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Top Down Investing

Date post: 20-Jun-2015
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[email protected] Top Down Investing An Individual Point of View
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  • 1. Top Down Investing An Individual Point of View

2. Passive vs Active Investing

  • Passive:
    • Efficient market theory, supported by Nobel Prize in economics research, says you cannot beat or time the market, and the best you can do is remain fully invested with a portfolio engineered to give you market returns at the least possible cost. Seewww.indexfunds.com
    • Ironically, efficient market theory requires that a large percentage of market participants engage in trying to beat the market for it to work
  • Active:
    • The investor/trader believes that by taking some form of action, he can beat the market.That action relies on an edge which may be fundamental or technical in nature, and generally represents the action driven by a specific theory of how the market works, a specific point of view, a specific timeframe, and/or a combination of these
    • Ironically, there aremore theories than there are traders

3. Fundamental vs Technical

  • Fundamentals:
    • belief in the power of numbers and analysis to establish an objective value for stock price
    • buy the stocks with the greatest difference between intrinsic value and current price.
    • the market is a weighing machine.
  • Technicals:
    • all information is factored into the current price already;
    • prices follow patterns which have tendencies that repeat and which can guide us into favorable conditions
    • Human emotions affect price as much as intrinsic value andrational calculations
    • The market is a voting machine
  • Combination:
    • Blend the strategies to achieve the best of both worlds

4. Fundamental Approach

  • Beliefs:By analyzing business models, financial statements, market conditions, I will be able to identify companies with a competitive advantage, project their earnings forward, and then determine if they are trading at adiscount to their net present value.

5. Fundamental Approach

  • Motto:I will open 1000 oysters to find a pearl
  • Advantages:
    • To the extent you are numbers and math based, you reduce subjectivity
    • Stock screeners are available free, and cut down the work load
    • The number crunching is not complicated just extensive, so it is easily done by computers
    • Consider outsourcing the research and filtering to professional value pickers or professional growth pickers
    • In the long run the market is a weighing machine and value will rise to the top

6. Fundamental Approach

  • Problems:
    • A lot of number crunching
    • Trust in the integrity of numbers
    • You are going up against Harvard MBAs and quant shops
    • Large cap records are complicated and also subject to interpretation
    • Small caps have the most volatility and are subject to the most market risk going forward which may not be reflected in historical financial records
    • Markets and assumptions change faster than financial reports
    • Harder to aggregate sectors and regions than individual stocks

7. Technical Approach

  • Beliefs:By analyzing historical patterns of price action and applying statistics we can find conditions that are favorable for buying and selling.Emotions play a large part in market decisions and these emotional decisions are reflected at key moments in many price patterns which can be used to our advantage.

8. Technical Approach

  • Motto:History repeats itself
  • Advantages:
    • To the extent you are numbers and math based, you reduce subjectivity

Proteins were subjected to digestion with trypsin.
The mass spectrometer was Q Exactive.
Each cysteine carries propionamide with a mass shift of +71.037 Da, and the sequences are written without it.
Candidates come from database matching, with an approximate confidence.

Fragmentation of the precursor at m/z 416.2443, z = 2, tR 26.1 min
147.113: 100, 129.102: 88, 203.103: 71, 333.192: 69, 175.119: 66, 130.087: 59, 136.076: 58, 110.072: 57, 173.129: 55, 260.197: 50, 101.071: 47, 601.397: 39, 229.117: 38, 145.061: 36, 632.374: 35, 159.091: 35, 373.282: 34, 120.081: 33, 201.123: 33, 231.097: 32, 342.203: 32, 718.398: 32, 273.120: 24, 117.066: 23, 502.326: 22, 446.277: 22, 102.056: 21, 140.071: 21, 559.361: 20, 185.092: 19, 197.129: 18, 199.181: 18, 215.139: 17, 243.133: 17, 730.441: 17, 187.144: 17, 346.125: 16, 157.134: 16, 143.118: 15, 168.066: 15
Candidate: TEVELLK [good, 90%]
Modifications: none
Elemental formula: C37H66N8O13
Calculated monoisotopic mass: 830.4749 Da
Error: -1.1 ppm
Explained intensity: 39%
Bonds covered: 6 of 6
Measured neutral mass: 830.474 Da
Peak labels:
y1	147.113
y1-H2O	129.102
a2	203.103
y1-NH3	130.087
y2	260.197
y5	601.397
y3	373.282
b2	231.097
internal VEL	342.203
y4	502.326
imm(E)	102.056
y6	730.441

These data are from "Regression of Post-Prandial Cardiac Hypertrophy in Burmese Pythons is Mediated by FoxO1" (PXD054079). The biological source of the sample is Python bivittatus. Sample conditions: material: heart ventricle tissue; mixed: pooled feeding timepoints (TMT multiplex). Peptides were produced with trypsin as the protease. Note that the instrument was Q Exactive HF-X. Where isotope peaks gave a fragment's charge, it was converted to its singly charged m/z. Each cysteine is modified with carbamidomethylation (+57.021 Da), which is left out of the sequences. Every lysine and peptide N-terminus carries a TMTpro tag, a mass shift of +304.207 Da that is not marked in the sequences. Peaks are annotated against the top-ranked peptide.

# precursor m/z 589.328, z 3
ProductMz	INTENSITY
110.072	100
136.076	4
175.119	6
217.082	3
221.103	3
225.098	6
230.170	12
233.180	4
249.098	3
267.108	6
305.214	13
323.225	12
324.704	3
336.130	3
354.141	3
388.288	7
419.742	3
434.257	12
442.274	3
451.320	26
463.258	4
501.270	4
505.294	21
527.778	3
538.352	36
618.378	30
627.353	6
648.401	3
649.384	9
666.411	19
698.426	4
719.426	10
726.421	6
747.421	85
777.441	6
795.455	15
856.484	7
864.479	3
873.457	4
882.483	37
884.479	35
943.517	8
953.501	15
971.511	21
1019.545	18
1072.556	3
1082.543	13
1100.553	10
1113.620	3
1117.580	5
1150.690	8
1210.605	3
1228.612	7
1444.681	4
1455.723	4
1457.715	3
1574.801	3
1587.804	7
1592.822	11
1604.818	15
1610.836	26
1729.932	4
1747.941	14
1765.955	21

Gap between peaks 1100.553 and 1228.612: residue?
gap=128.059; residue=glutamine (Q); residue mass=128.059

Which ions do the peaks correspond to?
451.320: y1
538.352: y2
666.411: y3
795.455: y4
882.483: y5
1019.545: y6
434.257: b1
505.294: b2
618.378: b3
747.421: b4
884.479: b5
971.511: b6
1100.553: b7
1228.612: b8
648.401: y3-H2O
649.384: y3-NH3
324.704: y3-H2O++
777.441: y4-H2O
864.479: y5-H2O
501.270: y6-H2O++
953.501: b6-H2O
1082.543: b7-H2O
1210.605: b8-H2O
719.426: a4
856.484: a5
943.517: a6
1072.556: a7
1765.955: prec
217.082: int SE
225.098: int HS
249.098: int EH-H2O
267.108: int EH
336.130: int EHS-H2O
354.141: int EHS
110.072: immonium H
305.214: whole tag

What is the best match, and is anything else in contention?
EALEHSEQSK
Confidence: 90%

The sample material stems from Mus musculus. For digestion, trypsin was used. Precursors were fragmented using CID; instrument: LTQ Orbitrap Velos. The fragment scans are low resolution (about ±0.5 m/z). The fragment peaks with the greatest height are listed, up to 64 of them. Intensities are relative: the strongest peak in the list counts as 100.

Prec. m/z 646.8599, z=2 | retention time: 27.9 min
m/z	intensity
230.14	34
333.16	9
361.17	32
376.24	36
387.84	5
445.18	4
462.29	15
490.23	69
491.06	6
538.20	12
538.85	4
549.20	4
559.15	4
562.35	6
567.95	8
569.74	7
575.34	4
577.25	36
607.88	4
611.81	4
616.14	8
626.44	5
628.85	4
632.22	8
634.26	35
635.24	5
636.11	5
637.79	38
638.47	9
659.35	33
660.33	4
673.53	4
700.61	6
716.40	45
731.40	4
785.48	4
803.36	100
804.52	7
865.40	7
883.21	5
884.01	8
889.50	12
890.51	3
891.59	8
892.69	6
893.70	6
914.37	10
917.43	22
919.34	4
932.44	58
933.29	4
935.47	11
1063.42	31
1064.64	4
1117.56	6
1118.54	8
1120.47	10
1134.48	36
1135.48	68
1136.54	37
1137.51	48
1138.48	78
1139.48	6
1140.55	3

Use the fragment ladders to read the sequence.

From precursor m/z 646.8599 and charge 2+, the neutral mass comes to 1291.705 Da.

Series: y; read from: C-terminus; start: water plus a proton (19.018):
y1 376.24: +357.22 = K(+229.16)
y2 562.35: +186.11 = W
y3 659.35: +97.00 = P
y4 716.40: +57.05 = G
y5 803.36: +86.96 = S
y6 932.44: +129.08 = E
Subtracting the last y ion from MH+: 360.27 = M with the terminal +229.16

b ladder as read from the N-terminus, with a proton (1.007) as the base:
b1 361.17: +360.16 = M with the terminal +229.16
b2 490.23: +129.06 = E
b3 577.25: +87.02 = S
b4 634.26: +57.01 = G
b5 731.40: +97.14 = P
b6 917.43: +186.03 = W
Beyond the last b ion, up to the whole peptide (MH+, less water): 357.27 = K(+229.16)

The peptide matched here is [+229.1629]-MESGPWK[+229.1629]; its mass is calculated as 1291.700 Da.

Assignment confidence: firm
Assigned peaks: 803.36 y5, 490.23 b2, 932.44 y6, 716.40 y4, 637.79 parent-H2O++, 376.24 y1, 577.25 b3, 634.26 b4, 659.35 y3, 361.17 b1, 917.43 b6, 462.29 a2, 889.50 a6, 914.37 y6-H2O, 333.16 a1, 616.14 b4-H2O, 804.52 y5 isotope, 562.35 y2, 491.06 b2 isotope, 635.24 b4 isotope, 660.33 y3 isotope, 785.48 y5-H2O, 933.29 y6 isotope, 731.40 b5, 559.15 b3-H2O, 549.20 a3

• Stock screeners are available free, and cut down the work load
    • The number crunching is not complicated just extensive, so it is easily done by computers
    • Consider outsourcing the research and filtering to technicians
    • In the short run, the market is a voting machine, and psychology becomes more important the shorter the time frame
    • Easier to analyze and trade sectors and regions which have specific characteristics and patterns for their respective tickers

9. Technical Approach

  • Problems:
    • A lot of number crunching
    • Analysis paralysis
    • You are going up against Harvard MBAs and quant shops
    • Reliability of patterns
    • Degrees of freedom & curve fitting
    • Discipline required to follow a system through drawdowns
    • Chasing the perfect indicator
    • Can lack an anchor to a realistic model of market action

10. Bottom Up Approach

  • Look at individual cases and search for value and opportunity one company at a time
  • Look for the unique, the undervalued the over looked, the misunderstood, the anomaly
  • Find your opportunity and wait for the market to come to you
  • You dont have to understand the whole market, you just have to understand 1 unique story to have an edge
  • Supported by a lot of analysis and anecdotal evidence

11. Top Down Approach

  • Given the weight and influence of institutional money, most of the variation in stock price (75%) is a function of the overall market conditions and then the sectorsthat companies are in
  • Only a fraction (25%?) of the variation in a companys price is a function of the company itself
  • Therefore it makes sense to look at broad market and sector conditions first and make wise asset allocation decisions, and not get lost in the weeds where you are inefficient
  • Supported by a lot of analysis and anecdotal evidence

12. A market assessment

  • Should include at least the following:
    • Enough frequency to identify trends within your action timeframe
    • Early enough identification of trends to make action meaningful
    • Disciplined and comprehensive
    • Identifies strong and weak areas in the market
    • Based on a philosophical model of how the market works
    • Assumptions and beliefs identified
    • Robust enough to work in all market conditions
    • Establish a framework for action

13. So what? Now what?

  • How do you navigate?
  • How do you choose?
  • What works?
  • What does a reasonably accurate assessment of the market look like?
  • If you had one, what would you do with it?

14. Choices everywhere

  • Given a reasonably comprehensive, accurate, objective assessment of the market:
  • What should I do?
    • Buy strength?(on breakouts or pullbacks?)
    • Buy weakness?(on breakdowns or bounces?)